AH is a recently reported vascular tumour found mainly in the elderly population. Initially considered unique to the genitourinary system, it was later reported in the liver, gastrointestinal tract, ovary, adrenal gland, and paravertebral soft tissue [2]. AH has unique histopathological characteristics, comprising capillary-sized vascular channels, rare-to-absent mitosis, and mild-to-no nuclear atypia. Moreover, AH can appear as small fibrin thrombi, intracytoplasmic eosinophil globules, extramedullary haematopoiesis, or interstitial sclerosis [2]. Immunohistochemical analysis revealed diffuse endothelial marker staining, including ETS-related gene (ERG), friend leukaemia integration-1 (FLI1), CD31, CD34, and factor VIII. Immunohistochemical staining of smooth muscle actin showed supporting pericytes at endothelial cell edges. Immunohistochemical staining for Ki-67 showed that endothelial cell proliferative activity was low. Immunostaining for CD8, D2-40, and glucose transporter 1 (GLUT-1) was negative, indicating that the tumour was not associated with splenic sinusoids, lymphangiogenic tumours, or juvenile haemangioma [4]. Sanger sequencing and mass array analysis revealed mutations in codon 209 of GNAQ and GNA11 and in codon 205 of GNA14 in AH. The overall mutation rate was 91% [5].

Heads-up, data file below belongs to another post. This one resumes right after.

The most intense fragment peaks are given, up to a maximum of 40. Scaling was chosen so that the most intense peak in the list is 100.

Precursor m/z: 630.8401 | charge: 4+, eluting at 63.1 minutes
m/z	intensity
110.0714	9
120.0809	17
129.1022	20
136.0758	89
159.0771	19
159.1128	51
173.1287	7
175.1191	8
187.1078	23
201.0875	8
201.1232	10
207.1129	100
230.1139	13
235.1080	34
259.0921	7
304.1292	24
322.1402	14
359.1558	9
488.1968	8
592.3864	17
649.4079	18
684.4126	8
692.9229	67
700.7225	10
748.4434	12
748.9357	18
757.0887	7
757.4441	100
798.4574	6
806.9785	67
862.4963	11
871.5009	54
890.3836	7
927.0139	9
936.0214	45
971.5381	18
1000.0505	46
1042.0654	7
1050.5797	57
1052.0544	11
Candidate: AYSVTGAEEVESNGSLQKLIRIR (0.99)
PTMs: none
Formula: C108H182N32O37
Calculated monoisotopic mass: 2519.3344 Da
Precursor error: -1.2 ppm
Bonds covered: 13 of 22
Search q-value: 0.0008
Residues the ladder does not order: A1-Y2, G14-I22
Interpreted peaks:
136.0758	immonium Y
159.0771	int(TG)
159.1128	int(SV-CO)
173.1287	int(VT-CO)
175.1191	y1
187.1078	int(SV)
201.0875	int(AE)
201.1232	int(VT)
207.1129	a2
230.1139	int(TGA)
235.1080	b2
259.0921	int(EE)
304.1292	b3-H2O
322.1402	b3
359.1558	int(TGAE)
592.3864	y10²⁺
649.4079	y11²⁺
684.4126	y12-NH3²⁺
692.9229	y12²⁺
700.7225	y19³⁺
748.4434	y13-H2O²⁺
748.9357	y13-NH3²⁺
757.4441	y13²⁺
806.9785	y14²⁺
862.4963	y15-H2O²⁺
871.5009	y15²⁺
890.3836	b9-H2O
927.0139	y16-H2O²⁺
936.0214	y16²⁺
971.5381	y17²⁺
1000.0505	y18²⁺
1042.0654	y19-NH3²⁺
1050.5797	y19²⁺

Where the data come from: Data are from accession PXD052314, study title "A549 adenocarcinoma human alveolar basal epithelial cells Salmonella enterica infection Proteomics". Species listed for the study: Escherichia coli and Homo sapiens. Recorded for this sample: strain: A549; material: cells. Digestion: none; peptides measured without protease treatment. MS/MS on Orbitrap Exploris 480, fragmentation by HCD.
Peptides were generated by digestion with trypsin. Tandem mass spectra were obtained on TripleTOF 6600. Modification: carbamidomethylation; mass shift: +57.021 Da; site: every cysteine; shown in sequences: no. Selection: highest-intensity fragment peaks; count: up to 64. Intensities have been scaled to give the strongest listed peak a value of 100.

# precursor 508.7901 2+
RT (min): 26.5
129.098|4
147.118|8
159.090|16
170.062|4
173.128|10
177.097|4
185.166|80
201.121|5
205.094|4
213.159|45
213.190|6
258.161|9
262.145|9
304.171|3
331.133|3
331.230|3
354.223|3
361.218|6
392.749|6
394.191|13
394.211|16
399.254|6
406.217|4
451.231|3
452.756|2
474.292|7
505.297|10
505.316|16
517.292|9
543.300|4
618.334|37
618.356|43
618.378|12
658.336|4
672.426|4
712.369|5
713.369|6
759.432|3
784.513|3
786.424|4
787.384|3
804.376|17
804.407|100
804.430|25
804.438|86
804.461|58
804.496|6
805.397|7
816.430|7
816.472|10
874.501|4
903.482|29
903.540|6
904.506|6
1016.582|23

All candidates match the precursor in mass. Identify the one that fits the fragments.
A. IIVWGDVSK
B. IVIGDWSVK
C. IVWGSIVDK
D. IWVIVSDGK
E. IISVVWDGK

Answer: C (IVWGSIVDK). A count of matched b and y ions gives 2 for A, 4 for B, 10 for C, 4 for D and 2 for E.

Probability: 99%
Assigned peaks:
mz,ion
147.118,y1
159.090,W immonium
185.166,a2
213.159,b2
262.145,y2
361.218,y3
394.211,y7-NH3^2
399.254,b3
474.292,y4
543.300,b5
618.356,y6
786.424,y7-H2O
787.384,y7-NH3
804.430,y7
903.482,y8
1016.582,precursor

Although the diffuse, irregular vascular channels and mild cellular atypia of AH can mimic angiosarcoma, AH lacks hyperchromatic cells, an abundance of mitotically active endothelial cells, and significant necrosis. Moreover, the presence of mature adipose tissue, fibrin thrombi, and extramedullary haematopoiesis also suggests the possibility of AH. Although AH can grow irregularly in some soft tissues, these benign tumours lack the typical diffuse, invasive growth of angiosarcoma [6]. Differential diagnoses of AH also involve spleen tissue, manifesting as an accessory spleen or splenosis. Significant normal capsules, red pulp, white pulp, and arterioles of the accessory spleen can help to clearly distinguish it from AH. Although the AH vascular structure is similar to that of splenosis to some extent, splenosis only involves the red splenic pulp. Occasionally, CD8 immunohistochemical staining is positive, whereas for AH, it is negative [6].